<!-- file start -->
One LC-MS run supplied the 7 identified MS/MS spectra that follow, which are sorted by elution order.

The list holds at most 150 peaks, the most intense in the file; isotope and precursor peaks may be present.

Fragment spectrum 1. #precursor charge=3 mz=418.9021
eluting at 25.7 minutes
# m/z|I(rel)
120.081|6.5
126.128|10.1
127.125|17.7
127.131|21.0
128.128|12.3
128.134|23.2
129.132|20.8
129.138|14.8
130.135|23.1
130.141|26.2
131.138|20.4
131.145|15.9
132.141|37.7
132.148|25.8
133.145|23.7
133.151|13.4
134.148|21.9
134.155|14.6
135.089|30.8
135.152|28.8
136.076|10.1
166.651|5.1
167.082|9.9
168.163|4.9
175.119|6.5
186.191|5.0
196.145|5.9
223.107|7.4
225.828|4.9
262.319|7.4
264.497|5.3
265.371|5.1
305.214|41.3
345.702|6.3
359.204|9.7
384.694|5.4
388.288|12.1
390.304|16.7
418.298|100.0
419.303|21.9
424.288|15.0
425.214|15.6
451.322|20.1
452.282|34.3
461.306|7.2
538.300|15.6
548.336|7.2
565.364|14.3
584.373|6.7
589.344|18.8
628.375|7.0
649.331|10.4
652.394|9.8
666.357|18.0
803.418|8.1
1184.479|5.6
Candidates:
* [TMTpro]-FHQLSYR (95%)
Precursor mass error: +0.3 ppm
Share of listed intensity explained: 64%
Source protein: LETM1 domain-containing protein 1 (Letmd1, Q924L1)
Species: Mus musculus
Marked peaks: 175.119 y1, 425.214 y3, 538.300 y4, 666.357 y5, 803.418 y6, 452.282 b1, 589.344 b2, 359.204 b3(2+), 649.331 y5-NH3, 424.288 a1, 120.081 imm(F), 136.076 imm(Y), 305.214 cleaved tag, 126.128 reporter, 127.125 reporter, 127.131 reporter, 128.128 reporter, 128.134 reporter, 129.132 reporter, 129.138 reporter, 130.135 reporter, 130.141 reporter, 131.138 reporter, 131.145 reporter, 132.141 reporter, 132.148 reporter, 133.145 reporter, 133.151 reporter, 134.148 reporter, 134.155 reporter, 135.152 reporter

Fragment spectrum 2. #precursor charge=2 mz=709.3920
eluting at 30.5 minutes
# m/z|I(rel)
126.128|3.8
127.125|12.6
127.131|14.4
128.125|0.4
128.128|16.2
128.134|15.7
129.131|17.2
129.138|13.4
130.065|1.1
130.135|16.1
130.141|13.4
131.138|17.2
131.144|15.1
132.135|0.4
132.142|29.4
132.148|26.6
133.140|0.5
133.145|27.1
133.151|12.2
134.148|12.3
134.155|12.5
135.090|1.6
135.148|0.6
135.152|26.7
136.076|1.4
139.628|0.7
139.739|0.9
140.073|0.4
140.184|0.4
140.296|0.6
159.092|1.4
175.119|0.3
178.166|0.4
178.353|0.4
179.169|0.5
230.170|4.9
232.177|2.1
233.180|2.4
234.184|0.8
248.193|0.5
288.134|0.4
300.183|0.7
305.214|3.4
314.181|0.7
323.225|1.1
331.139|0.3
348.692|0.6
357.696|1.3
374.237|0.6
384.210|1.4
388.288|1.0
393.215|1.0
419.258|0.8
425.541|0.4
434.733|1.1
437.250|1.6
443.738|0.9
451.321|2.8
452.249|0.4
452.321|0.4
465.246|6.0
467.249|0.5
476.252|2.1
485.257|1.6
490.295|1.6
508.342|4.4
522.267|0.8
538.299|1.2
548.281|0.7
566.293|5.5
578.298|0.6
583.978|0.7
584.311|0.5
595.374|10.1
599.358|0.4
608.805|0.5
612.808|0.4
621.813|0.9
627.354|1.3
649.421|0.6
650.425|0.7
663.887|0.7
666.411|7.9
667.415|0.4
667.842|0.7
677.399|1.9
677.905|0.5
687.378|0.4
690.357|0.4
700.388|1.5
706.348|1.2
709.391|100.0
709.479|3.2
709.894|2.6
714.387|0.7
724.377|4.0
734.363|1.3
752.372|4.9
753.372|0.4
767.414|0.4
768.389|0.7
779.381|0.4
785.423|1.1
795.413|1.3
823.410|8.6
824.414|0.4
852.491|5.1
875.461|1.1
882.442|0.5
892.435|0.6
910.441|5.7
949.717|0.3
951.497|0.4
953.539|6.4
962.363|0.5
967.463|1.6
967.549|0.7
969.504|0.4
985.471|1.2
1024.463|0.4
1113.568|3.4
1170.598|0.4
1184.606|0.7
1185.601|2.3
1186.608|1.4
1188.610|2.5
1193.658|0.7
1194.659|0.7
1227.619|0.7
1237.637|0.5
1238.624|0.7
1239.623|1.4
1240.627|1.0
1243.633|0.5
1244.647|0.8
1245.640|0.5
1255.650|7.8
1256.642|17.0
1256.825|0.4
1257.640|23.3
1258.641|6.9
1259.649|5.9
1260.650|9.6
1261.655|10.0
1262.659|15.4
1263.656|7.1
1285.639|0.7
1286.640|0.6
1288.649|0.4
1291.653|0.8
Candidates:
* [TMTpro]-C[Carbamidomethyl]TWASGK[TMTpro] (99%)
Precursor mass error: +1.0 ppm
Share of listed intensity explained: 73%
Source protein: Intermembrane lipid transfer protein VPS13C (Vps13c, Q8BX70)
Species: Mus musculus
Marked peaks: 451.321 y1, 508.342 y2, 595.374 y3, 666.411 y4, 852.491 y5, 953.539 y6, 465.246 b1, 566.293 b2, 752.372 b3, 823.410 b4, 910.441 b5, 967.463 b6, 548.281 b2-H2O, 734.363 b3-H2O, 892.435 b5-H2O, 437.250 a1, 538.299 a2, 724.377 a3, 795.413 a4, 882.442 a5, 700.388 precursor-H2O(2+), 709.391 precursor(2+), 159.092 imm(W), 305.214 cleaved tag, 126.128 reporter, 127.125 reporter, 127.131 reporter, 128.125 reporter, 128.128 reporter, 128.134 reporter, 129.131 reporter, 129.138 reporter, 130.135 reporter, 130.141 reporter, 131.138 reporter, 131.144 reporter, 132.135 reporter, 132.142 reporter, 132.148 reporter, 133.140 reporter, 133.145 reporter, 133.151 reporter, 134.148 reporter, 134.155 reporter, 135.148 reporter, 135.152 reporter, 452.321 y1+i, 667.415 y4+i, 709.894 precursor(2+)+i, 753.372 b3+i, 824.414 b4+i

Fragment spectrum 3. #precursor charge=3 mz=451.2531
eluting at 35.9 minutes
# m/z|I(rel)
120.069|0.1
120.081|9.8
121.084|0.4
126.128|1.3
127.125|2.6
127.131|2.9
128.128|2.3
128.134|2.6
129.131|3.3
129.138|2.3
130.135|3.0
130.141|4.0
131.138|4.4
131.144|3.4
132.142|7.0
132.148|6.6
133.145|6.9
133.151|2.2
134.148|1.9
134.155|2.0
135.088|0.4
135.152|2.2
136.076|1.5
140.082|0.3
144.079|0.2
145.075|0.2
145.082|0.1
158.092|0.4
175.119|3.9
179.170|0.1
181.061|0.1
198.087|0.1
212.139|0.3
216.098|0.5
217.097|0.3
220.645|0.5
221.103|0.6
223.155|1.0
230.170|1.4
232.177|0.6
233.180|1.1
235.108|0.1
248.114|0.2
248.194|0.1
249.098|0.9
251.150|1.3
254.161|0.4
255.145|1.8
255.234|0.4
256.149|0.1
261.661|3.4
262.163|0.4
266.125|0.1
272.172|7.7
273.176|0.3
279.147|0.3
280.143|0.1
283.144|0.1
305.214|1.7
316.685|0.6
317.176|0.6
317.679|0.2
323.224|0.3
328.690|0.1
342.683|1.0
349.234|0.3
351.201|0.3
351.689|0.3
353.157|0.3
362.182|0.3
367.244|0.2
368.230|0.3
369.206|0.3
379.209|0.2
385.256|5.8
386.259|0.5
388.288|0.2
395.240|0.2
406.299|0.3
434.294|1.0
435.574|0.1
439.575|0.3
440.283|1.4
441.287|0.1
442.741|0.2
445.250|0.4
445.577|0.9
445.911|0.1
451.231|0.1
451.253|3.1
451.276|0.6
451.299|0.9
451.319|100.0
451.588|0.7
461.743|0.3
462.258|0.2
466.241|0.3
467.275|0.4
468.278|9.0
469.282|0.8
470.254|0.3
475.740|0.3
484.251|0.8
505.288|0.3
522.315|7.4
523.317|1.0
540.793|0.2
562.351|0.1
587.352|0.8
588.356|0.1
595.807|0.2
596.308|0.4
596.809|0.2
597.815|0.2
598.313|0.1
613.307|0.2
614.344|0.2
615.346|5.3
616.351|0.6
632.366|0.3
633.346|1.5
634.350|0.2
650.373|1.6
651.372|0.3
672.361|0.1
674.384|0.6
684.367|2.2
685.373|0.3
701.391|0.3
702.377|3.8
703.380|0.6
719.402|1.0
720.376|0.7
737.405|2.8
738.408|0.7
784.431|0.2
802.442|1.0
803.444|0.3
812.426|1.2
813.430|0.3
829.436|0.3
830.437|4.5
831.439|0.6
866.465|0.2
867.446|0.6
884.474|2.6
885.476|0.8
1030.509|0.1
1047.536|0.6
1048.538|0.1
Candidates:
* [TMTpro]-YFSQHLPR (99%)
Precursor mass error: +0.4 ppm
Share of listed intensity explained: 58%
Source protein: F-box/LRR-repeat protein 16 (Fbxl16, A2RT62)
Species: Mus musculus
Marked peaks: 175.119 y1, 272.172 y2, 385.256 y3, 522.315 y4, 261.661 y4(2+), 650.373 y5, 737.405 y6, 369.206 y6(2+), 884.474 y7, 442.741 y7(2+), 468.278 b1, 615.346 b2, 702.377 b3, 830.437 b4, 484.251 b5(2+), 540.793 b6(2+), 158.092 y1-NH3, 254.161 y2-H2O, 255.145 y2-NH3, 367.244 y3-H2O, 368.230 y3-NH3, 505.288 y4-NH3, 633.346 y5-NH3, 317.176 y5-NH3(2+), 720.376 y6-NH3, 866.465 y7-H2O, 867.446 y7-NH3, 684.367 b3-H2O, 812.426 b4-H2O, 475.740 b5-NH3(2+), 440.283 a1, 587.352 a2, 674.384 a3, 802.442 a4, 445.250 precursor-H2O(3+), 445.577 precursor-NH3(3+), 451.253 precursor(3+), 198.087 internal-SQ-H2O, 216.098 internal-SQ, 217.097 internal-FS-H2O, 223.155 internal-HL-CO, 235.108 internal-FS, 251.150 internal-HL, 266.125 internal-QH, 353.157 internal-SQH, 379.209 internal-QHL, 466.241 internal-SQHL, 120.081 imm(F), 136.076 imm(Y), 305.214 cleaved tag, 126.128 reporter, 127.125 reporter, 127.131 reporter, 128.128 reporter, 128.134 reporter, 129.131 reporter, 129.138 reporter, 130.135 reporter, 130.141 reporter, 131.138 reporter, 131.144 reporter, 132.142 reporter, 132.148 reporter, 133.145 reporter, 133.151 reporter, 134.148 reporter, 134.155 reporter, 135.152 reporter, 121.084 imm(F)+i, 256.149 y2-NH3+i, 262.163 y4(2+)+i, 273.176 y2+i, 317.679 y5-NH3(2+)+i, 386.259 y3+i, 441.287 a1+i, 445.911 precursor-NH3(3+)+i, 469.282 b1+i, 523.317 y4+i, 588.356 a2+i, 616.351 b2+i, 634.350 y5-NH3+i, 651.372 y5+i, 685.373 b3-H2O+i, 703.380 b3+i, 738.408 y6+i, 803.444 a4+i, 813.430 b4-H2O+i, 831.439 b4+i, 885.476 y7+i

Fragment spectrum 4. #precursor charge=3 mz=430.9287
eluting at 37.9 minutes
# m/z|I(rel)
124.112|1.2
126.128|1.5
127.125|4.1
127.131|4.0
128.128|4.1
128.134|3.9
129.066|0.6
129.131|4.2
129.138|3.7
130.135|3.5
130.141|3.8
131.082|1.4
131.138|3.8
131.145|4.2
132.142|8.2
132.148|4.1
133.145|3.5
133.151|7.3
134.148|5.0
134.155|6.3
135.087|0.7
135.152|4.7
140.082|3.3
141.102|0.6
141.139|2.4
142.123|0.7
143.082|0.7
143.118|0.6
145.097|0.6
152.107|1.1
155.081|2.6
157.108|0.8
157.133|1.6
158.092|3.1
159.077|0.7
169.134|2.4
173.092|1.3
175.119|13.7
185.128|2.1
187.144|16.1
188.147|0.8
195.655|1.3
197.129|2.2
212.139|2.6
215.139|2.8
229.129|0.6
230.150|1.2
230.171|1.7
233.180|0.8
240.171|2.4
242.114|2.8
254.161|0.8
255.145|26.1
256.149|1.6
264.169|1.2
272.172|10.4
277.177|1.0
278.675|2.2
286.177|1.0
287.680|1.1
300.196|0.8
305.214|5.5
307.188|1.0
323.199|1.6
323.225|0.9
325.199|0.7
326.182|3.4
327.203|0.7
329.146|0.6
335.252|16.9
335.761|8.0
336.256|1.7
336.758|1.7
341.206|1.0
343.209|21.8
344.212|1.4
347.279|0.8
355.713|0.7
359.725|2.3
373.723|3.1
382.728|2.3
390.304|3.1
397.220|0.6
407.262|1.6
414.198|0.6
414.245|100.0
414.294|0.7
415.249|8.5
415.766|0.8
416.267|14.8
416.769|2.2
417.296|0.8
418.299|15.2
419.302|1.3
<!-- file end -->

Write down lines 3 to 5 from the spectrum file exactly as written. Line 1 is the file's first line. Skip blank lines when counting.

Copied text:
Fragment spectrum 1. #precursor charge=3 mz=418.9021
eluting at 25.7 minutes
# m/z|I(rel)